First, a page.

Chapter:Classes - Declaring variables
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This chapter in the suite of chapters about classes, deals with the declaration of instance variables. Static (class) variables is a topic for a later chapter.
So far, the students have learned about variables, types, expressions and assignments early on in the course. In the chapters about objects, they learned that objects have state and behavior. Now, when we look at how to write classes which describe objects, we show how to declare variables that hold the state of objects created from the class.
The purpose of this chapter is to show students how instance variables are declared in a class. We also explain that two instances (objects) created from the same class must have a way to keep different values in their variables. Two Passport objects, for instance, must be able to have different passport numbers, different birth dates of the holder etc. This means that the instance variables declared in a class, will exist separately in each object. Put differently, each Passport object, for instance, will have its own passportNumber variable etc.
After this lecture, the students will be able to write classes with instance variables, and understand how they are declared, that they have an access level (private, public etc) and that they have a type and a name like every type of variable.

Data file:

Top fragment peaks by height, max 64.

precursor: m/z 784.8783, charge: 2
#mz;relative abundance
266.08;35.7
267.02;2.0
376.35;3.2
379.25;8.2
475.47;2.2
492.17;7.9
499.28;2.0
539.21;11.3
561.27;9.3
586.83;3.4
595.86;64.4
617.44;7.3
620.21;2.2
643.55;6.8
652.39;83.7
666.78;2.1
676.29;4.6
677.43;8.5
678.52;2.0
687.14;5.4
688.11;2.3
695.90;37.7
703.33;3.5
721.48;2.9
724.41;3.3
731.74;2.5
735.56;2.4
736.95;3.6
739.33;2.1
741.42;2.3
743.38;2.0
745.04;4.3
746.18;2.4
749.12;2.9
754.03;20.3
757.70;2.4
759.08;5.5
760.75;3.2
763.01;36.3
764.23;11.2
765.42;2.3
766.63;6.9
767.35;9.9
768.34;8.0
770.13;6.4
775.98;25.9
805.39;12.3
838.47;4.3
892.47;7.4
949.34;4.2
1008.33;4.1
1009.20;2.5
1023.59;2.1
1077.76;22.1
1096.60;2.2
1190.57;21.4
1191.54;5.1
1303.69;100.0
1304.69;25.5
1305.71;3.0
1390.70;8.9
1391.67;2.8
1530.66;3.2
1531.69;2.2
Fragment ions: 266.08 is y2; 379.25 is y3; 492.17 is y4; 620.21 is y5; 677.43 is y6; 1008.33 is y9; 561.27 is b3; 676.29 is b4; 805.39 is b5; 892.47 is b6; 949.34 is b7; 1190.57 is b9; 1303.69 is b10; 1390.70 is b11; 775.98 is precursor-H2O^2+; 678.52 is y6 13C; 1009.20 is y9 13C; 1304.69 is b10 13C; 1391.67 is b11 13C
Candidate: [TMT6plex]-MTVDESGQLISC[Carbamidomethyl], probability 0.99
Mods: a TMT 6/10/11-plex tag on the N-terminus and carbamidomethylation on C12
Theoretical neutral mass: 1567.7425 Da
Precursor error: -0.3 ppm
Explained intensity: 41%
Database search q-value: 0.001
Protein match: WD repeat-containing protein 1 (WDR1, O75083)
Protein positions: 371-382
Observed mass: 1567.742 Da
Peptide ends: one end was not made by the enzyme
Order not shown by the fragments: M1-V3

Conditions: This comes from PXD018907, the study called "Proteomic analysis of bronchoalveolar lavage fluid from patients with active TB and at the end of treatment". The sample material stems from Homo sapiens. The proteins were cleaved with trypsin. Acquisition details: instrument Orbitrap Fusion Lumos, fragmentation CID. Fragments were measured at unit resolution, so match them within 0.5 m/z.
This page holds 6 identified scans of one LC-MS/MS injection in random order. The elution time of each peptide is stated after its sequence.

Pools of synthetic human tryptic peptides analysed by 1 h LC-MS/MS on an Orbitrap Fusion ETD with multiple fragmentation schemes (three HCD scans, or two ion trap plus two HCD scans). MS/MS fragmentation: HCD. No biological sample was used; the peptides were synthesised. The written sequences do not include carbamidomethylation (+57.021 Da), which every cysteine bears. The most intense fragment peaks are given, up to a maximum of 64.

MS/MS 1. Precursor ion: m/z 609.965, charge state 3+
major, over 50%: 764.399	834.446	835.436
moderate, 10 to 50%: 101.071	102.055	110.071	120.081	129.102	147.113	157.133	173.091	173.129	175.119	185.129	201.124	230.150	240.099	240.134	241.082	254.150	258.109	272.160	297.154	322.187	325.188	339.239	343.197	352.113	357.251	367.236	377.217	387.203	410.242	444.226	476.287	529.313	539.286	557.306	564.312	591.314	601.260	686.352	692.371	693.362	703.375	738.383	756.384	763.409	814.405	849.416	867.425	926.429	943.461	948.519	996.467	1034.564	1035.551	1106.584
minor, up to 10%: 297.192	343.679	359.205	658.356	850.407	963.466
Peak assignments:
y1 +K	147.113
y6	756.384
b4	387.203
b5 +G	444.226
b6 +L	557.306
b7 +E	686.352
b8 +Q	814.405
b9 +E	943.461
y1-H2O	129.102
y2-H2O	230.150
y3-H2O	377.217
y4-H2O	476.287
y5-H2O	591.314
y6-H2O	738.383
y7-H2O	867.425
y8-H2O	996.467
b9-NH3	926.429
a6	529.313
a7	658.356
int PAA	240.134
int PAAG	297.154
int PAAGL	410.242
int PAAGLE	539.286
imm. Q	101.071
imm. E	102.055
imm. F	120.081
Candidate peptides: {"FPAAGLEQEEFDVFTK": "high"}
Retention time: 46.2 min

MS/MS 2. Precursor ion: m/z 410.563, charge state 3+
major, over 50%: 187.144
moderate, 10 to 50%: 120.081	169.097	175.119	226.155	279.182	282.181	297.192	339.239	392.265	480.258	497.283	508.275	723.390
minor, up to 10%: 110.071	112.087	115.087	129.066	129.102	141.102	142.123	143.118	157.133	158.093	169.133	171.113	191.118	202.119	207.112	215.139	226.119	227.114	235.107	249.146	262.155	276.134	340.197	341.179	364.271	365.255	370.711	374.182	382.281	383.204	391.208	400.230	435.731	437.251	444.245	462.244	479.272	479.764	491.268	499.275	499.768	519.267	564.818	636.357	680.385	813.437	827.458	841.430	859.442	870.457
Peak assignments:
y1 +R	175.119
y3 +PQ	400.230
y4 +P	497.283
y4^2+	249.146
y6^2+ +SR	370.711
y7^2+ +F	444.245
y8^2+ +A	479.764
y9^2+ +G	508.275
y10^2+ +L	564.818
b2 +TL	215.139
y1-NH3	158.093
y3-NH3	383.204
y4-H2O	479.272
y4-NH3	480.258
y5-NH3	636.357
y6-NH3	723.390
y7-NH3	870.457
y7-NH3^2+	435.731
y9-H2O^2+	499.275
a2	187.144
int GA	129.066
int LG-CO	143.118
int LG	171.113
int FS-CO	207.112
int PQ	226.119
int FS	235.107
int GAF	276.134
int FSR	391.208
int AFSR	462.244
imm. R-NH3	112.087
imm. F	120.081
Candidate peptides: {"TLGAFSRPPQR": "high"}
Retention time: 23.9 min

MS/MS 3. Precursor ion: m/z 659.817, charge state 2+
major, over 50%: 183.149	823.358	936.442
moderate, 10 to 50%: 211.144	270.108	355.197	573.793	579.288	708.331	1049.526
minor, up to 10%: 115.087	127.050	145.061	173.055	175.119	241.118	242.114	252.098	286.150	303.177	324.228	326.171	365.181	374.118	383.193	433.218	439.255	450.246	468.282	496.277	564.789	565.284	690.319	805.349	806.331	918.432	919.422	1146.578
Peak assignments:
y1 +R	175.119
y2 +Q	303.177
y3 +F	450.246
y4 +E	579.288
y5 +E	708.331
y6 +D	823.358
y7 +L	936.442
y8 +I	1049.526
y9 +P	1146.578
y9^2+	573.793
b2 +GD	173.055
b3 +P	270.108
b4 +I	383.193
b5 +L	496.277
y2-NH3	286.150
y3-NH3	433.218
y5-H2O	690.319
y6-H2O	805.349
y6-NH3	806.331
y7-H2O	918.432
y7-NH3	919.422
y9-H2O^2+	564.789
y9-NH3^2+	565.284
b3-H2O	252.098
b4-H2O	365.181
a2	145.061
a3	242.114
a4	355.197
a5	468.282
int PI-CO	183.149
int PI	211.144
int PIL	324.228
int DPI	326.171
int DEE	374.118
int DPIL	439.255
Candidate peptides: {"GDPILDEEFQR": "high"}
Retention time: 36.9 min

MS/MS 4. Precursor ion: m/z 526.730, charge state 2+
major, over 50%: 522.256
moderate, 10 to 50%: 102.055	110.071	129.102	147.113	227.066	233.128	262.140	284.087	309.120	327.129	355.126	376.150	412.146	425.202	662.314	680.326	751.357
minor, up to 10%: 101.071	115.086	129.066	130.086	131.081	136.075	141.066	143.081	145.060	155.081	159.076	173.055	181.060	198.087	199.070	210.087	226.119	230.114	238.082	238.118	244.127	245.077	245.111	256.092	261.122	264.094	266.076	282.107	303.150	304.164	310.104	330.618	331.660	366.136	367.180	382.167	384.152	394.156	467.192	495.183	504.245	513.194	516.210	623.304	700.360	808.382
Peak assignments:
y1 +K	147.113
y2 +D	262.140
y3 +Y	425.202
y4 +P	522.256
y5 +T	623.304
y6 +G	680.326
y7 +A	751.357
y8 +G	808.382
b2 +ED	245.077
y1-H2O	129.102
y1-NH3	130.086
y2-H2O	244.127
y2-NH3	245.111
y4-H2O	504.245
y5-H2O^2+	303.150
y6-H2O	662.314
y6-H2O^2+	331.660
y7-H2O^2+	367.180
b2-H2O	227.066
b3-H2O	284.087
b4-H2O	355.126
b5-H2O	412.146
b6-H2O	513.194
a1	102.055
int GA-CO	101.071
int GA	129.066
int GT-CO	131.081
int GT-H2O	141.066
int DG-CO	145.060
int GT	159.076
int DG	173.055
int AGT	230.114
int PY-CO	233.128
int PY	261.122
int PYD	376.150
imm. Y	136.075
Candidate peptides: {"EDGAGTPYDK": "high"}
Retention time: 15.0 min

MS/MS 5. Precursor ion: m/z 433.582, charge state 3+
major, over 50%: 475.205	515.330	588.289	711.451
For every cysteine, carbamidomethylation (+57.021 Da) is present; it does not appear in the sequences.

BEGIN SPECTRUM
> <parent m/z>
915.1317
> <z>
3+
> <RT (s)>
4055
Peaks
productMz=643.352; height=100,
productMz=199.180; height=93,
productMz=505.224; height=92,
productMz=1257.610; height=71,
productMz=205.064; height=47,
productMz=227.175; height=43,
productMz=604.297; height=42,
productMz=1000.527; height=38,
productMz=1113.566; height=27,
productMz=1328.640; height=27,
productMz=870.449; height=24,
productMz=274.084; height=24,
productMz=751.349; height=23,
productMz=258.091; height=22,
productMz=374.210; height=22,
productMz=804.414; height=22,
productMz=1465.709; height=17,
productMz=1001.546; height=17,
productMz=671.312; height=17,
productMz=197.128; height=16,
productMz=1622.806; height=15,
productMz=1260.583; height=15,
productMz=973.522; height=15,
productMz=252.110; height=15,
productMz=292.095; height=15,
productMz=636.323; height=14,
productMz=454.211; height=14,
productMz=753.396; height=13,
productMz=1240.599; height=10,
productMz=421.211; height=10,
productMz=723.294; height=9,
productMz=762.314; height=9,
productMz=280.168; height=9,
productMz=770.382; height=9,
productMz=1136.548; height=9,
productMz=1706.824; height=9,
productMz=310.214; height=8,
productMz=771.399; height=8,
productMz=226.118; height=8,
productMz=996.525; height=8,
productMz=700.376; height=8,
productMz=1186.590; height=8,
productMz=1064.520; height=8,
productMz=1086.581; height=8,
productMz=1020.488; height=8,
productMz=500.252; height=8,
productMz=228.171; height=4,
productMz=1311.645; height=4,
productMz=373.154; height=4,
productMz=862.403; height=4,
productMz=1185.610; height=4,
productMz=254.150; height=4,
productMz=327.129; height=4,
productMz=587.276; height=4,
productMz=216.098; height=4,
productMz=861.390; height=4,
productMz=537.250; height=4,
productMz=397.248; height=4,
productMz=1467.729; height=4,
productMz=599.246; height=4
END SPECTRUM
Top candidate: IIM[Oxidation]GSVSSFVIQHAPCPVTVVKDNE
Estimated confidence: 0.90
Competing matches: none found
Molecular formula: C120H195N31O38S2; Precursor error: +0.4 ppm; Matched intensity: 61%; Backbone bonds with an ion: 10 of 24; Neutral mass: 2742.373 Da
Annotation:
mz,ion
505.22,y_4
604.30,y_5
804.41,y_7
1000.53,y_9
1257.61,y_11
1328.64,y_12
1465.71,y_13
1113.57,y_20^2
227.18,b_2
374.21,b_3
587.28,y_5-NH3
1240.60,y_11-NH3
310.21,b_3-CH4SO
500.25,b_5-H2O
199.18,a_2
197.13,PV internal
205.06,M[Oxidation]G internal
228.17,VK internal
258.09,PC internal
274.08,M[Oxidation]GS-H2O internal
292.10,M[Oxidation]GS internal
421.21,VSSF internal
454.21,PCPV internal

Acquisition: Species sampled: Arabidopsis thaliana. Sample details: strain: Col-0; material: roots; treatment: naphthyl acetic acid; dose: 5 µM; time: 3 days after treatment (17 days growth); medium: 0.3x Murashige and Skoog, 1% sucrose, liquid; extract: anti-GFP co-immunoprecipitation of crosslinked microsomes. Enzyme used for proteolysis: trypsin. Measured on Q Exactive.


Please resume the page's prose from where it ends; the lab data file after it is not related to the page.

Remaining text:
After this chapter, the student shall understand:
- What instance variables are
- What access level is - using the access modifiers public and private
- That instance variables typically are (and should be) private
- How to declare instance variables as part of a class declaration
- That instance variables get default values (unlike local variables)
- That numeric types get a default value of zero
- That reference types get a default value of
- How to set and read the value of a public instance variable
- But that is not what we want - we want private variables
- But we don't know how to set and read the value of a private variable yet
- We need to learn about constructors and methods for this very reason in the coming lectures
Instructions to the teacher
- When talking about default values, make sure that the students understand that only variables declared in the top level of the class body ever gets default values - variables declared as parameters or in the body of a method or constructor don't get default values
- If the students don't understand that each object of a class has its own set of instance variables as they are declared in the class declaration, use a white board and illustrate two instances with their own set of variables and state
- You may use people as a real-world example - we are all people but we have our own set of names, birthdate, eyes legs etc
- We only focus on private v.s. public in the lecture (but mention package private and protected for completeness) - prepare for questions and refer to the lectures on inheritance further on in the course material